No longer the stuff of science fiction, artificial intelligence has become an everyday reality. We might look at self-driving cars being pioneered in the US, algorithmic trading in the financial sector – or, closer to many people’s homes, Siri and Alexa virtual assistants.
Artificial intelligence technology also plays a crucial role in the ever-evolving battle against fraud. UK Research and Innovation recently awarded funding to a research project from Intelligent Voice, Strenuus, and the University of East London, which will see voice recognition and AI combined to assess the veracity of insurance claims (insurance fraud cost the UK £7bn in 2017).
Research led by the University of Warwick, with funding from the Engineering and Physical Sciences Research Council and the Economic and Social Research Council, aims to address ‘rom-con’ online dating scams by identifying fake dating profiles used to cheat users out of their money. Such scams cost 3,000 Brits £41m collectively in 2017.
Further afield, the Dubai Consumer app, launched in 2018, uses AI to protect consumer rights. The app allows consumers in the Emirate to report queries or complaints around the clock, then processes the claim based on current regulations using artificial intelligence. Consumers receive an ‘empowerment letter’ based on their claim or query, details of which are also sent to the merchant in question, which is legally obliged to resolve the issue.
According to Mike Andrews, Lead Co-ordinator of the National Trading Standards eCrime Team, “We’ve been moving towards a much more intelligence-led way of tackling issues. What we’re trying to look at is where we can use technology to get ahead of the game. It’s a sad fact that we’re probably always going to be a step or two behind the criminals but what we want to try to do is get as close to them as possible. So we’re looking at whether artificial intelligence can be used as a means to flag websites that have indicators that they could be fraudulent.
“Of course, it’s just a machine making that assessment, but if it can flag it up at an early stage, then a human can look at it and say ‘yes, we’ve reviewed it and it has all the tell-tale signs of being a particular fraud that we’re familiar with, which means we’ll potentially be able to intervene at a much earlier stage.”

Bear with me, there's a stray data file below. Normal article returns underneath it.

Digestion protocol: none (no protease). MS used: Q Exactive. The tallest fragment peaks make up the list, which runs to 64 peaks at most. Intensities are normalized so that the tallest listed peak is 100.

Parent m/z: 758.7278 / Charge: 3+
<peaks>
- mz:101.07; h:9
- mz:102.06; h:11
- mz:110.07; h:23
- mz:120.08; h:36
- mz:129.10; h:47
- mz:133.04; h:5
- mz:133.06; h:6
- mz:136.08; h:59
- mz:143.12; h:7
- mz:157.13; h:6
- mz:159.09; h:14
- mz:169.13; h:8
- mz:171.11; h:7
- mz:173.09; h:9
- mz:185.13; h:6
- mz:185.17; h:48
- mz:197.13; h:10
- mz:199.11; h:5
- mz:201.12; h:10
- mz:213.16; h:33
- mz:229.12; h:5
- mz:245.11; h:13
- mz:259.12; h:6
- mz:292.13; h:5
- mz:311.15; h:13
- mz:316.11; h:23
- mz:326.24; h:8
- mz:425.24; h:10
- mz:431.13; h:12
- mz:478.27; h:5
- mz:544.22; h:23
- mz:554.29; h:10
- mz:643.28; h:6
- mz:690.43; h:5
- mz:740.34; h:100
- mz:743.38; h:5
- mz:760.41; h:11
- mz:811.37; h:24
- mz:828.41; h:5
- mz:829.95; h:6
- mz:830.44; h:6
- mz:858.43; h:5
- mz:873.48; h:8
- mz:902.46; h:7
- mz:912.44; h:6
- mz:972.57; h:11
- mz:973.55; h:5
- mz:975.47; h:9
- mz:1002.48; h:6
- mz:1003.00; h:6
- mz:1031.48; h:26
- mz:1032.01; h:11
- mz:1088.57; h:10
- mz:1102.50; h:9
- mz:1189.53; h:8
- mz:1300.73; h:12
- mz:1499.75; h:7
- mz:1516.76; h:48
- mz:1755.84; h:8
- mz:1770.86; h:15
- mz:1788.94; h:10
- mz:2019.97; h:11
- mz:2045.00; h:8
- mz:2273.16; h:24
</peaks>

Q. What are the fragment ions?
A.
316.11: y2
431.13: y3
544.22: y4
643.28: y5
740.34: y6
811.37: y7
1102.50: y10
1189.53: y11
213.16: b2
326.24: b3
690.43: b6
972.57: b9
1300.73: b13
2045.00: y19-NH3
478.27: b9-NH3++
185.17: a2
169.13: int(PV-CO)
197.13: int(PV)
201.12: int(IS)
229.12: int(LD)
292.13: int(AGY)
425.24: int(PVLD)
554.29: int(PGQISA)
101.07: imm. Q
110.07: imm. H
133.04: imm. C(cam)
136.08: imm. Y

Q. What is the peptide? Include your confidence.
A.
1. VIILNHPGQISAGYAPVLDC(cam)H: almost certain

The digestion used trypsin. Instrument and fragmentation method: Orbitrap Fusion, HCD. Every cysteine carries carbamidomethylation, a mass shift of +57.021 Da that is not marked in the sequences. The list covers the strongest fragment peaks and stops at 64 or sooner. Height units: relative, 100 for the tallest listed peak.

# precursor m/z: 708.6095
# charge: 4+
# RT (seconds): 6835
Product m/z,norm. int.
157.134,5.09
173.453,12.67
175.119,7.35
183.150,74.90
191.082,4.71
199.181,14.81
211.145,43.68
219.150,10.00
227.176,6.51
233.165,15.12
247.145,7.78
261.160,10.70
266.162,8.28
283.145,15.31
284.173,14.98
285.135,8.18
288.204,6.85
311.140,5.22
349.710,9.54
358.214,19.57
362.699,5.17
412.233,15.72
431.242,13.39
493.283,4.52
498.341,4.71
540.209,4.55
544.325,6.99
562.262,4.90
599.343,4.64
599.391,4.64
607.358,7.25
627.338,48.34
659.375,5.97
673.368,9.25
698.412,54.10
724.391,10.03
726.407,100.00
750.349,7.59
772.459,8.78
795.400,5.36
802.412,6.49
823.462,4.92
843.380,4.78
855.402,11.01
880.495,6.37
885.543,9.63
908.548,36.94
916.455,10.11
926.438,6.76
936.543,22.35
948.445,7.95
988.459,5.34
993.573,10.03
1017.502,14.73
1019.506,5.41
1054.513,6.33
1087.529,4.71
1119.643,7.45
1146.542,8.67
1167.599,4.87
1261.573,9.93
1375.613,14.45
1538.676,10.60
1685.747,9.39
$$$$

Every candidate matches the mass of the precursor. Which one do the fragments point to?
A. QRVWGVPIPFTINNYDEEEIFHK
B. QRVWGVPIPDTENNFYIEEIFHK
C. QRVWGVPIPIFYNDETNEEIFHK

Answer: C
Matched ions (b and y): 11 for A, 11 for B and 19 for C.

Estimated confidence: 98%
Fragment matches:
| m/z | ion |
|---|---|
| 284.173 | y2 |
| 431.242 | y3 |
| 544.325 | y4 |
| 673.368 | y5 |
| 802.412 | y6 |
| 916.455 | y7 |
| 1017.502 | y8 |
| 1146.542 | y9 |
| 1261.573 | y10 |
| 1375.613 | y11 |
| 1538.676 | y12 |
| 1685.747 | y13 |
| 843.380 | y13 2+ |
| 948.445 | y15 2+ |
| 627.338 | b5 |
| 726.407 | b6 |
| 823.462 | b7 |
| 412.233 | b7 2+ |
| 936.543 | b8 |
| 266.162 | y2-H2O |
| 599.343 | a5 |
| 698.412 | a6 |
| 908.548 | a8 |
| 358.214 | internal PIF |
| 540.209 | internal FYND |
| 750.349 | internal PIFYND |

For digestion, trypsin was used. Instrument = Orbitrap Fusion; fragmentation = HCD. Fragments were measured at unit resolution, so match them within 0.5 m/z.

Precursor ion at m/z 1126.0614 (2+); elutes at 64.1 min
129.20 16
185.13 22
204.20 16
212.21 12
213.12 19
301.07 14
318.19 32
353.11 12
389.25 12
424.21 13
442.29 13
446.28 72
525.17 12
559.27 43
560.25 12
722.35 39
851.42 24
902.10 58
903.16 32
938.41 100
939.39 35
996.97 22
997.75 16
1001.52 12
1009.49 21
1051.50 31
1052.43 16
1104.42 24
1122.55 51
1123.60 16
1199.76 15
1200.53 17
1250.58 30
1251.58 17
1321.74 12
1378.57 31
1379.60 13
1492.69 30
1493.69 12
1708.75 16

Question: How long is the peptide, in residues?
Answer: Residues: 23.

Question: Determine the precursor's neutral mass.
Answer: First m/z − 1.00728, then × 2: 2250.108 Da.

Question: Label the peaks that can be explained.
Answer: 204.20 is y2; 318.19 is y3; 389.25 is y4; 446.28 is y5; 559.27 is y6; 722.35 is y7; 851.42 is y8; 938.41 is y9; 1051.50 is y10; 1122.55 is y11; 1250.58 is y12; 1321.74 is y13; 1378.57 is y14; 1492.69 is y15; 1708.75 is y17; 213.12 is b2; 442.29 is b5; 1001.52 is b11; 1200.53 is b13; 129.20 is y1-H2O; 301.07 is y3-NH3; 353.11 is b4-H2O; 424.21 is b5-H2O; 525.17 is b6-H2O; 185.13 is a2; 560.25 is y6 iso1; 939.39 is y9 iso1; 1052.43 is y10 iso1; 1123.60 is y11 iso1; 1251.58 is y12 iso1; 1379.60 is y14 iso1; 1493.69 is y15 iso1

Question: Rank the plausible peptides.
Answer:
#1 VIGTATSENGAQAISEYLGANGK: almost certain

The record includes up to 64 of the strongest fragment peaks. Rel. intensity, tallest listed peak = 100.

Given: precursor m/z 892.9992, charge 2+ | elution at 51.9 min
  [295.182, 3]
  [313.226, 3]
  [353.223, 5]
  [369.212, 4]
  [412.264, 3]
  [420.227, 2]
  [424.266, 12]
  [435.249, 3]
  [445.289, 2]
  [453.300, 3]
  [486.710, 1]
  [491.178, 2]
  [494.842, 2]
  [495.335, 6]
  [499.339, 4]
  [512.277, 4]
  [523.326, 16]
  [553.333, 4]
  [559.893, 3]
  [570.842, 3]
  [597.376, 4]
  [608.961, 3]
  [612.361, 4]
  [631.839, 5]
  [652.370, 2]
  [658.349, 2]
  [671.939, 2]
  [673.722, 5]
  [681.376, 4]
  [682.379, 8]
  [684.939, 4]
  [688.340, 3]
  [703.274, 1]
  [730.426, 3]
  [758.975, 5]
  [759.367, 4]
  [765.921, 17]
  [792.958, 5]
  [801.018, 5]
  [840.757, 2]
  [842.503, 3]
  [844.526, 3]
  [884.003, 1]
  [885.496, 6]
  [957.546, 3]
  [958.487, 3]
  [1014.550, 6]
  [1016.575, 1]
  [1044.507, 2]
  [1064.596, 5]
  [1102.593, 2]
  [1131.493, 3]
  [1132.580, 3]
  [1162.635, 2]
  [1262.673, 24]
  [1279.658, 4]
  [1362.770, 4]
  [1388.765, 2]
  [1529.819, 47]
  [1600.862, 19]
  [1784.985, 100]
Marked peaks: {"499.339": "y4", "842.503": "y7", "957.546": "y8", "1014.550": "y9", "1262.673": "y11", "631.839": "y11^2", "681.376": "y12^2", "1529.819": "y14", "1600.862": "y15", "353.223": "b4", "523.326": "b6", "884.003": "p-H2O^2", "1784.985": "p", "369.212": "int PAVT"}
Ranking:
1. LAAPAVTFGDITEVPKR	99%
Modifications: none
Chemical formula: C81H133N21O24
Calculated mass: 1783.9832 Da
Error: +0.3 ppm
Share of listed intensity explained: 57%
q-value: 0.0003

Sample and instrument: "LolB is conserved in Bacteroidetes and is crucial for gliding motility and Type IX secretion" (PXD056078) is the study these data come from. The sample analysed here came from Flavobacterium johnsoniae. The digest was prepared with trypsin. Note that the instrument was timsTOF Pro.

Fraud on the rise
While being able to call on AI is no doubt a great boon in the battle against fraud, as the above examples might suggest, the necessity of its use hints at the increasingly far-reaching threat of
fraud. This is particularly the case in the online domain.
“A few years back we were mostly dealing with teenagers in basements, trying to impress their friends,” says Daniel Kornitzer, Chief Business Development Officer at online payments organisation Paysafe. “The threat now involves hackers, rogue nations, organised crime, hacktivists, even internal fraud. We’re facing a much more serious level of threat.”
To give an idea of the scale of the problem, the World Federation of Advertisers has suggested that online ad fraud alone (an often amazingly sophisticated operation) will become the biggest form of organised crime outside of the drug trade within the next decade.
This is, of course, a threat that primarily affects businesses. For consumers, one of the key risks is ‘card not-present’ fraud, says Matthew Attwell, Risk & Client Services Director at the AI Corporation, an organisation specialising in online payment fraud detection. The strengthening of card-present payment mechanisms, such as chip-and-pin, and the relative anonymity of online payment fraud, has resulted in a significant increase in the latter.